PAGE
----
There are three living species of redwood trees: two in northern California and one in China. While once native to North America, dawn redwoods are limited to a small valley in China, and coastal and sierra redwoods are limited to California. Although often confused with redwoods, sequoias are a different species of tree.
Dawn redwoods are deciduous, while the other types of redwoods are evergreen. The coastal redwood, also known as the giant redwood, is the largest tree in the world. A single tree contains enough wood to build 40 houses. They grow taller than the Statue of Liberty.
Redwood trees have very strong survival tactics. When forest fires burn toward a redwood, the 1-foot-thick bark acts as a shield to protect the tree. When a redwood falls, the branches pointing upward continue to grow as trees in a straight-line formation called a candelabra grove. If someone cuts a tree, new growth surrounds the 90-foot circumference of the stump to create a cathedral grove of trees. As each tree in the cathedral and candelabra groves are clones of the original, they all have identical DNA. They also reproduce using seeds that form in their cones.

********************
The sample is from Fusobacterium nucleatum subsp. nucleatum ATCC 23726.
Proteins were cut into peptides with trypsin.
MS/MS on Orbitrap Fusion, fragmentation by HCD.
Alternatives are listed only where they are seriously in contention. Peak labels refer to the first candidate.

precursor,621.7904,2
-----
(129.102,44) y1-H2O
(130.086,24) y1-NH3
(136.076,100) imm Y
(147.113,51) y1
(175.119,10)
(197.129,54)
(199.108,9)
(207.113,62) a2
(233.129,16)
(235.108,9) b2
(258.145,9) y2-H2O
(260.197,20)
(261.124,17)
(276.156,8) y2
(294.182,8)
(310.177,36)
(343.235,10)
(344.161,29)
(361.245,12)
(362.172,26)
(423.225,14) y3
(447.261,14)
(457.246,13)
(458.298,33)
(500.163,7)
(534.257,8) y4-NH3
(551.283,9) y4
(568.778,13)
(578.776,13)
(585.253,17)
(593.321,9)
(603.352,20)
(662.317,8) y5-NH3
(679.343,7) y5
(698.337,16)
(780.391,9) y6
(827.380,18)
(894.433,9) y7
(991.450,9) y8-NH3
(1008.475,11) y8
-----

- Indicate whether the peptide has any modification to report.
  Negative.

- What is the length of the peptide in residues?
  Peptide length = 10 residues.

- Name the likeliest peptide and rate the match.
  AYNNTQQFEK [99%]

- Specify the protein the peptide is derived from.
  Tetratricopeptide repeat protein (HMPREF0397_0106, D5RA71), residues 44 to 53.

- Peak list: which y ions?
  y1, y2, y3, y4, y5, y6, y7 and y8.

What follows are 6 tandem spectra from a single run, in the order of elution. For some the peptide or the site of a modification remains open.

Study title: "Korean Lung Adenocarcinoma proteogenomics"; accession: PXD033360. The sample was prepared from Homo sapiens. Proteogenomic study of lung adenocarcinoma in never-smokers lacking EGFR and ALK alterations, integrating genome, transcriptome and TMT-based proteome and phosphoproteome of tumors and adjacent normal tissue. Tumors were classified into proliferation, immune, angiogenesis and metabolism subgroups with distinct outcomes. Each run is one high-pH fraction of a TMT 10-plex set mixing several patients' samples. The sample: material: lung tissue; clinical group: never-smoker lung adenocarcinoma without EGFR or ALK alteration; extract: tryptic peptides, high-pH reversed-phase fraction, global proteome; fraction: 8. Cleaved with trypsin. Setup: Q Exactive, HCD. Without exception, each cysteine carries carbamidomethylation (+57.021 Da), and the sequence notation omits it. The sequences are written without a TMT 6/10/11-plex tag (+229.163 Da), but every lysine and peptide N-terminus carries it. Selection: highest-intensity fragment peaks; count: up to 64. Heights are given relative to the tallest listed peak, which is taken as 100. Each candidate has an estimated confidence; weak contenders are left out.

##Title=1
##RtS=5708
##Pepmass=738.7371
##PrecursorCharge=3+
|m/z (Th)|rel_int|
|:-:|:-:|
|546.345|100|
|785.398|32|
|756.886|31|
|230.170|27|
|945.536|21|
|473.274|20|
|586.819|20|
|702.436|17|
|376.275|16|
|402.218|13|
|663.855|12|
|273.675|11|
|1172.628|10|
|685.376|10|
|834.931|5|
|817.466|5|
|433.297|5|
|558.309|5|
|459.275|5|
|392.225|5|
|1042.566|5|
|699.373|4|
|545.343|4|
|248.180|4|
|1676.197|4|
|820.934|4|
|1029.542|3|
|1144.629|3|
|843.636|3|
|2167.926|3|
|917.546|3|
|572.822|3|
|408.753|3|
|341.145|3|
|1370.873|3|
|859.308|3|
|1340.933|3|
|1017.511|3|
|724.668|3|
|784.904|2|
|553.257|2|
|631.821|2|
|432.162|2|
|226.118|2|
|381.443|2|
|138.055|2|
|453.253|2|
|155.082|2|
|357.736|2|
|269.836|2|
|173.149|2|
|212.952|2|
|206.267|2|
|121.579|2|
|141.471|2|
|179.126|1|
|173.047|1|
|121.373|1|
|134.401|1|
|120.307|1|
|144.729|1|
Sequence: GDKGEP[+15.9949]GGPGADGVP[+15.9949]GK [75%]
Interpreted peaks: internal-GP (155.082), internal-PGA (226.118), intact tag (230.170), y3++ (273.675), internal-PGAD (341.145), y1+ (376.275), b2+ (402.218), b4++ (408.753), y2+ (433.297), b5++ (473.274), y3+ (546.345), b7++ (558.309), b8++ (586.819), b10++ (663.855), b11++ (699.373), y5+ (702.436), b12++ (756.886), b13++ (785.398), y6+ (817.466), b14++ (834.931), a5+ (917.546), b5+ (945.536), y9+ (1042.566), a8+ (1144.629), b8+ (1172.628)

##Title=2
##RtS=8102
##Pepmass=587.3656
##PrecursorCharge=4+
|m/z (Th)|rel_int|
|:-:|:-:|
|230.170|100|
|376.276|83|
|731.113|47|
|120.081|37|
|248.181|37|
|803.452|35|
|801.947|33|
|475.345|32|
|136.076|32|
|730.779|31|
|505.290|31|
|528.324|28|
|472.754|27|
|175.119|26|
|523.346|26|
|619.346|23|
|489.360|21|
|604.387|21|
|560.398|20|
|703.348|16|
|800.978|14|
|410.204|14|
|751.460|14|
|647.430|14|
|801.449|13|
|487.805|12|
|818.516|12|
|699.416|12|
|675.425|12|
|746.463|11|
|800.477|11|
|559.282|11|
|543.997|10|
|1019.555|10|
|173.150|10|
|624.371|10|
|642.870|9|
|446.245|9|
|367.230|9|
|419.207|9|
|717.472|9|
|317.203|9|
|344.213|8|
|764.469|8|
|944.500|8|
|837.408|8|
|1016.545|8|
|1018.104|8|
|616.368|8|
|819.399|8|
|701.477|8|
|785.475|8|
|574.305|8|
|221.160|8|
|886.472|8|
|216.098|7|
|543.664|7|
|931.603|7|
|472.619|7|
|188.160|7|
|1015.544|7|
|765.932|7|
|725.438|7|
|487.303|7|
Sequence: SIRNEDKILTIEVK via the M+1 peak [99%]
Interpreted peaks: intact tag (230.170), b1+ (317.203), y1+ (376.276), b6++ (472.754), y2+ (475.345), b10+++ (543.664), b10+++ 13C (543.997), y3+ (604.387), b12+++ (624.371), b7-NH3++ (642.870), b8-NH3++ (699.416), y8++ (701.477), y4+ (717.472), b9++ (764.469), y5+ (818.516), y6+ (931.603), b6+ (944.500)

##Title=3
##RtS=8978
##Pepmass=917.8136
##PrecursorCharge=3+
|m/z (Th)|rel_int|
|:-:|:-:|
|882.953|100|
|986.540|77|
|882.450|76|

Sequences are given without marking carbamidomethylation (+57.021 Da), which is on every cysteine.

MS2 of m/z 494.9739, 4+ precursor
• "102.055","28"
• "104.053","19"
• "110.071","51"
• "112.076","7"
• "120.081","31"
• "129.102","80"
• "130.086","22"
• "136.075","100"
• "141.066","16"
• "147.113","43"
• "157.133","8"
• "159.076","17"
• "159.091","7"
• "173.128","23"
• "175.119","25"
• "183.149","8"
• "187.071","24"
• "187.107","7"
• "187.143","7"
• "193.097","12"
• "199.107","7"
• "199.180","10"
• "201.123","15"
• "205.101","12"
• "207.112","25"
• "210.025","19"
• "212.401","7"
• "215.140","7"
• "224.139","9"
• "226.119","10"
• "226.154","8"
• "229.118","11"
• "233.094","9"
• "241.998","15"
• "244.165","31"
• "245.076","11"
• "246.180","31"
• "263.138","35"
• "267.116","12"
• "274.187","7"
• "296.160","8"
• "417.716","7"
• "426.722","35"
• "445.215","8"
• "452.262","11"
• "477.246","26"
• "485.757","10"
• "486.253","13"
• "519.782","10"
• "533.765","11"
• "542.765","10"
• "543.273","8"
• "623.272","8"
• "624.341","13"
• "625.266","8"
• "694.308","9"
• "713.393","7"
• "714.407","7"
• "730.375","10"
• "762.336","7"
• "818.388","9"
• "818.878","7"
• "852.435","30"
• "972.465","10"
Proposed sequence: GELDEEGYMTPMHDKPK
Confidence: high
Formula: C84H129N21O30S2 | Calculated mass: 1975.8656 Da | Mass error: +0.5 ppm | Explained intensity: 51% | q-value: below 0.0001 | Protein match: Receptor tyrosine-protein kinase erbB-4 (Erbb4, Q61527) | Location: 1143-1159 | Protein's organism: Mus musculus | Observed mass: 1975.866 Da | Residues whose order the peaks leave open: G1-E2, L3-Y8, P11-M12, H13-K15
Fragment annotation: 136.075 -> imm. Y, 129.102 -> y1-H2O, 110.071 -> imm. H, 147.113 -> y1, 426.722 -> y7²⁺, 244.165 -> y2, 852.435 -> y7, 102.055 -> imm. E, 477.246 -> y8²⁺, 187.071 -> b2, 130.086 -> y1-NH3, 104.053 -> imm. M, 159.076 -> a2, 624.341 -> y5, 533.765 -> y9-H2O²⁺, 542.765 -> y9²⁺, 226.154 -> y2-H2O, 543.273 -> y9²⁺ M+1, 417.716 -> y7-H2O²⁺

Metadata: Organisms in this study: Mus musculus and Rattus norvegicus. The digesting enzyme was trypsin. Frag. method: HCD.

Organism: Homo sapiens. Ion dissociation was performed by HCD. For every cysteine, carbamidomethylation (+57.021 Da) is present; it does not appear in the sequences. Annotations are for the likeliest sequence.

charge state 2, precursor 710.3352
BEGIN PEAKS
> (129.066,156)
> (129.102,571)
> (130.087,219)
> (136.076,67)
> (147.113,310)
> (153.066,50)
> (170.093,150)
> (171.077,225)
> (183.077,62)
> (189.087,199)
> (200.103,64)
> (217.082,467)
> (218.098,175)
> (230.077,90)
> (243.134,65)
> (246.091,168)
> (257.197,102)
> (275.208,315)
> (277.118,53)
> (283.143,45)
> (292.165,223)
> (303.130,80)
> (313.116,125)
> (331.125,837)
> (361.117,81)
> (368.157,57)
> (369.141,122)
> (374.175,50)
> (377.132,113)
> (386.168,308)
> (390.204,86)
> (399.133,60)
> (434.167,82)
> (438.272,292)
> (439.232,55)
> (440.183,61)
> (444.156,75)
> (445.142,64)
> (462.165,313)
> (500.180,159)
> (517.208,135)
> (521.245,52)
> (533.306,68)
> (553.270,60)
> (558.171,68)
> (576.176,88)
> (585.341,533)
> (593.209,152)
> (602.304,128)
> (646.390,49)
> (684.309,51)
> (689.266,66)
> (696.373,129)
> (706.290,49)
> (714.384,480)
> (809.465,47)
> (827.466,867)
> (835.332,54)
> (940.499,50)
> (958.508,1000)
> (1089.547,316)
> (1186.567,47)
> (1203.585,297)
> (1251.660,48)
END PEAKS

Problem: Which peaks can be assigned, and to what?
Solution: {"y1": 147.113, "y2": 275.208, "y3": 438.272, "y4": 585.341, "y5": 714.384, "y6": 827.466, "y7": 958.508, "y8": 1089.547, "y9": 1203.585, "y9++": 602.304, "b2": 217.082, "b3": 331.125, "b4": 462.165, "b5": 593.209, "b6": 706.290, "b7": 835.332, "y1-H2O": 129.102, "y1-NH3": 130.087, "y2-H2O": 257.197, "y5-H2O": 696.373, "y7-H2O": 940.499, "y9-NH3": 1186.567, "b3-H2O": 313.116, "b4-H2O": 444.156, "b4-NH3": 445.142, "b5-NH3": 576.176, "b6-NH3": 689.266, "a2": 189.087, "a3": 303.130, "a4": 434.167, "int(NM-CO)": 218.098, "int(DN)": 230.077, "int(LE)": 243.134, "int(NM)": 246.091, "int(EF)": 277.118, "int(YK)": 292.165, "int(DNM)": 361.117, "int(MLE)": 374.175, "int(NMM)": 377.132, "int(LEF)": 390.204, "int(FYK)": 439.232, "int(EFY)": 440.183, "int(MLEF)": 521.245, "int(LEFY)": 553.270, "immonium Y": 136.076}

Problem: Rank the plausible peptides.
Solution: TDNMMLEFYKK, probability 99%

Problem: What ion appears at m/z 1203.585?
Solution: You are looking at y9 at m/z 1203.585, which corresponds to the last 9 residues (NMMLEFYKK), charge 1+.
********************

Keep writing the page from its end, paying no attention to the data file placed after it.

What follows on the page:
Redwood lumber is very long-lasting. It is poisonous to termites and resistant to rot. Even when buried, the wood decays very little after a thousand years, thus the biomass of a redwood forest is greater than that of an Amazon rainforest.